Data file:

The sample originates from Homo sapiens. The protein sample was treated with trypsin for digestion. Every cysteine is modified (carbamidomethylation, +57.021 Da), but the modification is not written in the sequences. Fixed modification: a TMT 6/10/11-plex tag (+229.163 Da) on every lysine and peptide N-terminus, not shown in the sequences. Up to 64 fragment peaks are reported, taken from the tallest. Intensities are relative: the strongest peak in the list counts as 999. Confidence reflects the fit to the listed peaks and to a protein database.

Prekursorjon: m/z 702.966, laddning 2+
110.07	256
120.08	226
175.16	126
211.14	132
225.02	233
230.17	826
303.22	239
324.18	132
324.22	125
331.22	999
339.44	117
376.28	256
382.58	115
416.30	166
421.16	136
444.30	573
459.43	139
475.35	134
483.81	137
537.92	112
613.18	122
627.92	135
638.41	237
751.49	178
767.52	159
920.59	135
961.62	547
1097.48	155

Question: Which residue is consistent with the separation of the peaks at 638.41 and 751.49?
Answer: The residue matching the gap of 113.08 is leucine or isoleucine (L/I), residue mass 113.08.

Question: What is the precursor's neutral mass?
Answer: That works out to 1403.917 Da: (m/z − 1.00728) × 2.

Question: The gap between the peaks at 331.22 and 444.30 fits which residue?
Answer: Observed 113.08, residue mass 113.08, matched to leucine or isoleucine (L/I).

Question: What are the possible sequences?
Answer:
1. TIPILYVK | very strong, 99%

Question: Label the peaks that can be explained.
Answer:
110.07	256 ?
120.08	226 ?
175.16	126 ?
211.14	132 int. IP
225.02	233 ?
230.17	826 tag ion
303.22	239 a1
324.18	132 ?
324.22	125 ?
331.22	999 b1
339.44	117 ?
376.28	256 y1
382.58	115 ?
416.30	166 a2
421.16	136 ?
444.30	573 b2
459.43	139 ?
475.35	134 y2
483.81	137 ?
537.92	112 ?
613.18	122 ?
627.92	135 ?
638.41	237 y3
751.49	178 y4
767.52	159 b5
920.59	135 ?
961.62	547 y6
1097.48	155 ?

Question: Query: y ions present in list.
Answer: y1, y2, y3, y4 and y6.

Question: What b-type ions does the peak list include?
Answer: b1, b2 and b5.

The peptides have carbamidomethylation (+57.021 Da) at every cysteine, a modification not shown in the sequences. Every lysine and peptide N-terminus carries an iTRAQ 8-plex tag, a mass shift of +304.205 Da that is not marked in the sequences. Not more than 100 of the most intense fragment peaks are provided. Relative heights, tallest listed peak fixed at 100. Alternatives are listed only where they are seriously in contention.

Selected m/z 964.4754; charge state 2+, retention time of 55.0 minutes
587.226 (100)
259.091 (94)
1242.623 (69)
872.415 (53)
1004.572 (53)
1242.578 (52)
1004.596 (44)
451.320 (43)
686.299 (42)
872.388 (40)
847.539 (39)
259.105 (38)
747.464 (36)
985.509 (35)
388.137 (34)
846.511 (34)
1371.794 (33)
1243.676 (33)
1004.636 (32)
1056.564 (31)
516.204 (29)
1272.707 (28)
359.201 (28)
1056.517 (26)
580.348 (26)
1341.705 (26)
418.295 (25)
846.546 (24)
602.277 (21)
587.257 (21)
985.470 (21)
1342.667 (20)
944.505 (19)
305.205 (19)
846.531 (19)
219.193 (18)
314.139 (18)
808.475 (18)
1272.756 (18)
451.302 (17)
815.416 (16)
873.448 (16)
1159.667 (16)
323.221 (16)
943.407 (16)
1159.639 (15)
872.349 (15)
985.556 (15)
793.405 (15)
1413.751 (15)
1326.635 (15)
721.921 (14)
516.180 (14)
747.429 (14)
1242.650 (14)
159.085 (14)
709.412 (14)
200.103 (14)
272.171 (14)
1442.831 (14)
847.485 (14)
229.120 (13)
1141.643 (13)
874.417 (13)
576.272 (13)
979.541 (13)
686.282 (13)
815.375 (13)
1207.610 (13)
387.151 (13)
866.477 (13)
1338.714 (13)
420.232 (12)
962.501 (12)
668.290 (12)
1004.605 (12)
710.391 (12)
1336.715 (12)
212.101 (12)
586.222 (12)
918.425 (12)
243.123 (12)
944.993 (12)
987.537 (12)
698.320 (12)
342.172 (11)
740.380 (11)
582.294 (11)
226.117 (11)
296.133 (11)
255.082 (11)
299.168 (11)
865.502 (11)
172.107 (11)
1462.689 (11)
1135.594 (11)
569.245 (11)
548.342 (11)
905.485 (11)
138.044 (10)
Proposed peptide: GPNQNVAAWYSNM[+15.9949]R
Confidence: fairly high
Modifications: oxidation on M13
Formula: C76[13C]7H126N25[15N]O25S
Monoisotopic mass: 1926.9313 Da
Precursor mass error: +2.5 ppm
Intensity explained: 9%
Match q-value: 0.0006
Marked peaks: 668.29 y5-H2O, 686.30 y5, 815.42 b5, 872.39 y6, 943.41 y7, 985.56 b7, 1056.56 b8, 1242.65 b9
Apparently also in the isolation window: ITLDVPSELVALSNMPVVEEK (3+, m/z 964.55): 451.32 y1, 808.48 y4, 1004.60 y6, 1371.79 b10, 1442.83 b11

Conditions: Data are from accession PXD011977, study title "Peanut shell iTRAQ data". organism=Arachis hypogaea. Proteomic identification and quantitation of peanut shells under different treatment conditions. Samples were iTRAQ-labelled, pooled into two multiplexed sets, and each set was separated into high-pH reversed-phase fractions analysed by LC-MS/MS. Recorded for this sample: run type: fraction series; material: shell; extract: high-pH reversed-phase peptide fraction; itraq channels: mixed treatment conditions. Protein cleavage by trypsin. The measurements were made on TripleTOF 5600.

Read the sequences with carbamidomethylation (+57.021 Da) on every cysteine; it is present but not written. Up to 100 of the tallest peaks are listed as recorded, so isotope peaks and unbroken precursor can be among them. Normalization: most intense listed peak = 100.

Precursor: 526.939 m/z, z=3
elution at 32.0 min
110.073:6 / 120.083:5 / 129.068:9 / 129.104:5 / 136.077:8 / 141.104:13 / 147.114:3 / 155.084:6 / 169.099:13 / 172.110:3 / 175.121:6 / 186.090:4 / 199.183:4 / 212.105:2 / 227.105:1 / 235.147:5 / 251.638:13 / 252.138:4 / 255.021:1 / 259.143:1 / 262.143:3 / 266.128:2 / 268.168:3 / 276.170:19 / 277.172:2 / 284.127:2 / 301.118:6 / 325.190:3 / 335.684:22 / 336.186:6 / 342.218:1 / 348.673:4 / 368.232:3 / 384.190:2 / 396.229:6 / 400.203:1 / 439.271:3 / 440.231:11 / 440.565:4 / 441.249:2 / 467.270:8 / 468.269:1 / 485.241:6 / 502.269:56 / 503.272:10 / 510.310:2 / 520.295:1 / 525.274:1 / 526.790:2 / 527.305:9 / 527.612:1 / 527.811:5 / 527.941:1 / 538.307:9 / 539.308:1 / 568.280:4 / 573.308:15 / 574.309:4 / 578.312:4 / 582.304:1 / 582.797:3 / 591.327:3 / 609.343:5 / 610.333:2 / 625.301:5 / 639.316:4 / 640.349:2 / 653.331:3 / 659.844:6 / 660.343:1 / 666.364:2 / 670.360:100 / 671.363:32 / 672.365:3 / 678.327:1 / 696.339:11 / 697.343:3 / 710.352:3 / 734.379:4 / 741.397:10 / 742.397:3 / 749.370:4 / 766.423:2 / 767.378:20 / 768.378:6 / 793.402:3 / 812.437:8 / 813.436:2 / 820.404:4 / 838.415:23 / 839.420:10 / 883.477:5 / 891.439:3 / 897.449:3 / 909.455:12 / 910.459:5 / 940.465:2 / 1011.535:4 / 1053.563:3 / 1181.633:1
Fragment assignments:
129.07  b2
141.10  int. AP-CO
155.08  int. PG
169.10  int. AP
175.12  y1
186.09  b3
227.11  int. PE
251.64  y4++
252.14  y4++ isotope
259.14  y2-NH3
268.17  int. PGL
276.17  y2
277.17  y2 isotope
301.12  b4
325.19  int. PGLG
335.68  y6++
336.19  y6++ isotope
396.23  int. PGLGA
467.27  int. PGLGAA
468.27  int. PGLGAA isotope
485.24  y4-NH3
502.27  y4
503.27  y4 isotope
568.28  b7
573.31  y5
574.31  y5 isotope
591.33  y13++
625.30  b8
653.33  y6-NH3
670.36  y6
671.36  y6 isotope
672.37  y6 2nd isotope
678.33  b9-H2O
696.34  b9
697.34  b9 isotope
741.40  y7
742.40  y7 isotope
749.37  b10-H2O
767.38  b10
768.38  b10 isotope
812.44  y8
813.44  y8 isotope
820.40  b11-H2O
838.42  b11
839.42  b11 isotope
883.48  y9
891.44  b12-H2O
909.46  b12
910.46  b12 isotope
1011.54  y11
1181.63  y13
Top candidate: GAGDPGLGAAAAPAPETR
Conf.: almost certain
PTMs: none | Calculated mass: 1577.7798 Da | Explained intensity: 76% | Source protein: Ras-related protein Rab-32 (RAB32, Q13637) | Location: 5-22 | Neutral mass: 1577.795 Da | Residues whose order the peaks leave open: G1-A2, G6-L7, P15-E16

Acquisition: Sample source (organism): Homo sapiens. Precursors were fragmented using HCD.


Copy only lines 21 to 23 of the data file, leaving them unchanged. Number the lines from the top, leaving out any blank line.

483.81	137
537.92	112
613.18	122